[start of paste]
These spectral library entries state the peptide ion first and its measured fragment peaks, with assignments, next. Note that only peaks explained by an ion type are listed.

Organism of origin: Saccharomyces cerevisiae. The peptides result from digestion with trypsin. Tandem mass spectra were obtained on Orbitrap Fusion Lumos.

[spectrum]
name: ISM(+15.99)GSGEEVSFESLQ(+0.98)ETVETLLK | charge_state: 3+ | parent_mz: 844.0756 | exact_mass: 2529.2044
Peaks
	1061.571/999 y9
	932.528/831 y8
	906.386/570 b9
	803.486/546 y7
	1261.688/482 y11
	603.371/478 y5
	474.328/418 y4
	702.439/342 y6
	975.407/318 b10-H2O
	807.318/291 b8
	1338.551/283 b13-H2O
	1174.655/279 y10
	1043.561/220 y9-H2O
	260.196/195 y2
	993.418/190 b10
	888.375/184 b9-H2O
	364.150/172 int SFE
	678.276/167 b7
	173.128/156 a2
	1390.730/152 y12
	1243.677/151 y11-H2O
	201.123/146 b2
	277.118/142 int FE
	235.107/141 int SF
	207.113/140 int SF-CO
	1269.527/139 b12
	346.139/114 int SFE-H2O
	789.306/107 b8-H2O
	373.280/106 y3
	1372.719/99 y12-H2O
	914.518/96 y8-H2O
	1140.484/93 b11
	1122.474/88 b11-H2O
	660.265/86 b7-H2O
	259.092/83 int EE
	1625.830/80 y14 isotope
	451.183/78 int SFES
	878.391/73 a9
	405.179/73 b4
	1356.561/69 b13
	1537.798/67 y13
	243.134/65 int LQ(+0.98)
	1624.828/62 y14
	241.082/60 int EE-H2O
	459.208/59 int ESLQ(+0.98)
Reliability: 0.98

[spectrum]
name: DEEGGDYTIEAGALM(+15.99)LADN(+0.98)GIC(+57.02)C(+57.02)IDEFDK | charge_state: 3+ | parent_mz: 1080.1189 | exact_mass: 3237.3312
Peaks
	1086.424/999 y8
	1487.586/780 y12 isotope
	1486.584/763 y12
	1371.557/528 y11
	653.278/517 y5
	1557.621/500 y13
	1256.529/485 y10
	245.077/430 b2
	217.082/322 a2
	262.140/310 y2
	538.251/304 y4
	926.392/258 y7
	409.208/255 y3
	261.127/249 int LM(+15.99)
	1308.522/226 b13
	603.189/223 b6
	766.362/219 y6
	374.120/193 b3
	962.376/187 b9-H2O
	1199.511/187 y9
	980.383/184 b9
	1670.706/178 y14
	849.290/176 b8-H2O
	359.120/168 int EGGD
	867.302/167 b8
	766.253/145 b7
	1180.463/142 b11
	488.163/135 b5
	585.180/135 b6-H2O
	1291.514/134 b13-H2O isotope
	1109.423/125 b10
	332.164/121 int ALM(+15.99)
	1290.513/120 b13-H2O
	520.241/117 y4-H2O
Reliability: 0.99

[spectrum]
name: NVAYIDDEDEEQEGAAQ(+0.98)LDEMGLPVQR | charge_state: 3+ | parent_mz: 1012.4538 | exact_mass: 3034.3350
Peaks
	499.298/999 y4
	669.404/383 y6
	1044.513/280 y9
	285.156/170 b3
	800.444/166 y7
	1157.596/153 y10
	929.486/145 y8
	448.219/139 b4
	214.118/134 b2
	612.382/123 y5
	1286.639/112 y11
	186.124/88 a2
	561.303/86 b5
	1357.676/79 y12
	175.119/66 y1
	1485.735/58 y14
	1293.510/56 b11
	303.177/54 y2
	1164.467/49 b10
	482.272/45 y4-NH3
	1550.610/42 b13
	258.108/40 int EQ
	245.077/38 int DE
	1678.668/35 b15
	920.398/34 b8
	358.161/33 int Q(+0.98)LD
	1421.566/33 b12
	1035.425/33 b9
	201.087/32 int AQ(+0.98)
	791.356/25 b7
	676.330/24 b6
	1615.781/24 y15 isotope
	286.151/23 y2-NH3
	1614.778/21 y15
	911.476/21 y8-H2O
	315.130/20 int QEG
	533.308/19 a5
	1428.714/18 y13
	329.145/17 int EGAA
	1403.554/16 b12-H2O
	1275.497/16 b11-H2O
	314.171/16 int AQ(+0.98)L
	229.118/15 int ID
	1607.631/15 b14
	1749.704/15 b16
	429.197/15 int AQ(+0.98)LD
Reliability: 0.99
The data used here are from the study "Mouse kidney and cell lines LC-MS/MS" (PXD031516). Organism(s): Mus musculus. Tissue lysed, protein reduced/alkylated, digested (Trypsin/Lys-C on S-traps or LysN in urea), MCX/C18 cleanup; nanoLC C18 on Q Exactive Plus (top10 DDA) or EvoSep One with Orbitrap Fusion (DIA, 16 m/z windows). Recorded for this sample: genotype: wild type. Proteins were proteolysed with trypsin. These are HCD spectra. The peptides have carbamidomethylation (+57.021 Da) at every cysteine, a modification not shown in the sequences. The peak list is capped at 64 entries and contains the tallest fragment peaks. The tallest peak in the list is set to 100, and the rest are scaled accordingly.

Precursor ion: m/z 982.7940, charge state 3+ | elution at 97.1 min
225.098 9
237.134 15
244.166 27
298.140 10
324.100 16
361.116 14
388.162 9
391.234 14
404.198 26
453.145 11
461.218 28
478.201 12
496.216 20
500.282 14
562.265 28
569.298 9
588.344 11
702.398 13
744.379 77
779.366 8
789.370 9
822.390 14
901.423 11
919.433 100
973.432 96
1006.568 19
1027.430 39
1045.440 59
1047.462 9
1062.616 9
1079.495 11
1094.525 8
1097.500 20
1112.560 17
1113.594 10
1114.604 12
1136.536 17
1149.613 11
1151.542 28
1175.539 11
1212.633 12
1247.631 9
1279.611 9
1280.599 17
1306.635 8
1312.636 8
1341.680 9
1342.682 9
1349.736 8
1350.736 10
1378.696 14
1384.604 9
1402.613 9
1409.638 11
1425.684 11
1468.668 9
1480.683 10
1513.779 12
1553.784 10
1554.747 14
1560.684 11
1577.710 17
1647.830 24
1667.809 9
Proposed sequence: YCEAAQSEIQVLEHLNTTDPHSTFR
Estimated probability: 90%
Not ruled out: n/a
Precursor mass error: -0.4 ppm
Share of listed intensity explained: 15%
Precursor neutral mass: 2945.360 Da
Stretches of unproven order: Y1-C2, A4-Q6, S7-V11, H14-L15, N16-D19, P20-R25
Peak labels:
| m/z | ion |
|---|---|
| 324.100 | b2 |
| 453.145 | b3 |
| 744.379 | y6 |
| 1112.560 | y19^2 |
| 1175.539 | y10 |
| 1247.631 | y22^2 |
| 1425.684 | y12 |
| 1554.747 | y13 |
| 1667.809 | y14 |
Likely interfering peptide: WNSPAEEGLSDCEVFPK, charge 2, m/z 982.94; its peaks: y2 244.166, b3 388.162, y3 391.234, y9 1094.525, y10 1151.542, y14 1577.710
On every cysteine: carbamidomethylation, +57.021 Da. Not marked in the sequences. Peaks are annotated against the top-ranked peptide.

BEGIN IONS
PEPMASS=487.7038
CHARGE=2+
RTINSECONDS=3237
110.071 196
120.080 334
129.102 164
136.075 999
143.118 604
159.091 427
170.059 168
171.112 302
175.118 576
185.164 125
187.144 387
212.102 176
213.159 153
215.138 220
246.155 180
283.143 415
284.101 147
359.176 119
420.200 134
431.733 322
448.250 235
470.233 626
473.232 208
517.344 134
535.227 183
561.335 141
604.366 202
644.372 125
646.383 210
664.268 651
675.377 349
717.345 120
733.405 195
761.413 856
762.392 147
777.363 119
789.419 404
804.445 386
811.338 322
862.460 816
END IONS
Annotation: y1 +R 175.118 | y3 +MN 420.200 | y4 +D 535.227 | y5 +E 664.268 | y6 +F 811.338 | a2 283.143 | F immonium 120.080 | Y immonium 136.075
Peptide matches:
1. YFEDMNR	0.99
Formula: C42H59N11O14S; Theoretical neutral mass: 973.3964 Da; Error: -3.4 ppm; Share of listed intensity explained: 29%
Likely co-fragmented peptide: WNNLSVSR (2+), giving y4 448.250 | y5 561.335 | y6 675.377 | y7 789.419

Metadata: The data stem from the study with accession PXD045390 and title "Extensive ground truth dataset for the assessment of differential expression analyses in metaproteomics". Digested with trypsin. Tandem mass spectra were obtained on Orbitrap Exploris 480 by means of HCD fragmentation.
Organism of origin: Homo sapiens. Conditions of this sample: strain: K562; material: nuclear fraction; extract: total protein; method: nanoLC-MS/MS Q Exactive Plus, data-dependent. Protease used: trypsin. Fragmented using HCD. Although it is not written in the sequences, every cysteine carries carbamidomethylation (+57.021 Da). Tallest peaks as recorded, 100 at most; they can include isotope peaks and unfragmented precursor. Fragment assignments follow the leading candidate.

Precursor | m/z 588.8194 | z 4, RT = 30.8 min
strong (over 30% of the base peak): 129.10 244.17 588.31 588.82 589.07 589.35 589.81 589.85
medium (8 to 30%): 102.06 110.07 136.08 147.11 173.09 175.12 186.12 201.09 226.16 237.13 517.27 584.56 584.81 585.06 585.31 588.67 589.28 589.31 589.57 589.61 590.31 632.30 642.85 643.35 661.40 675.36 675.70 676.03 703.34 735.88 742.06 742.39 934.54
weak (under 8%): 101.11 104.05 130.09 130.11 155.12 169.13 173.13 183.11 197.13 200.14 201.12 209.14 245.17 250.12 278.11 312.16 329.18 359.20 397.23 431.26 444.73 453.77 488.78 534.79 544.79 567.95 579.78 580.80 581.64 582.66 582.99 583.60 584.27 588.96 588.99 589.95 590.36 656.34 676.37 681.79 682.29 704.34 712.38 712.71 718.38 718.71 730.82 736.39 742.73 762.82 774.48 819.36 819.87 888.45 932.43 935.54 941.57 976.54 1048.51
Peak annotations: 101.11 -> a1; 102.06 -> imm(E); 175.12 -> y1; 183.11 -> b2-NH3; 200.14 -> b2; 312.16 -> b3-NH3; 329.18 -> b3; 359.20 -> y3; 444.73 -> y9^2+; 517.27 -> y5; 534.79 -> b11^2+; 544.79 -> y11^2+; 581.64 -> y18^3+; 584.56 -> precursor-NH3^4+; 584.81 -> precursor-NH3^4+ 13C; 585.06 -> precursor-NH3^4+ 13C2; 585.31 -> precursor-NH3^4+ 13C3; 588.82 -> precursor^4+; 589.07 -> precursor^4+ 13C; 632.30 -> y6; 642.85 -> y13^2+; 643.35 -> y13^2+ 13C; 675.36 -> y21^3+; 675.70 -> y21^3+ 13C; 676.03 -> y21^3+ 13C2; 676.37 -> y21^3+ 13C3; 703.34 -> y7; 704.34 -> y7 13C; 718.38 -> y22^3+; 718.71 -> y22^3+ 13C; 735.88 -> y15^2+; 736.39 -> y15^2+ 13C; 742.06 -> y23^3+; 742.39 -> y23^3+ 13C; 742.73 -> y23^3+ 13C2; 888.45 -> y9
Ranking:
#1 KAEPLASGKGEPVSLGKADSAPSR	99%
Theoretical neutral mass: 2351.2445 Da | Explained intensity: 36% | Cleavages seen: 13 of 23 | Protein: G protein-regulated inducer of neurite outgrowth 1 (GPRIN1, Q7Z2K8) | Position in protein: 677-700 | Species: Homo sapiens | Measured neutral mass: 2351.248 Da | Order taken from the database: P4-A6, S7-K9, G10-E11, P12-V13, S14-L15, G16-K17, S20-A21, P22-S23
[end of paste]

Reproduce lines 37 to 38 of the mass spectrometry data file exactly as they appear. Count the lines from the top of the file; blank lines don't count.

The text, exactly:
	1140.484/93 b11
	1122.474/88 b11-H2O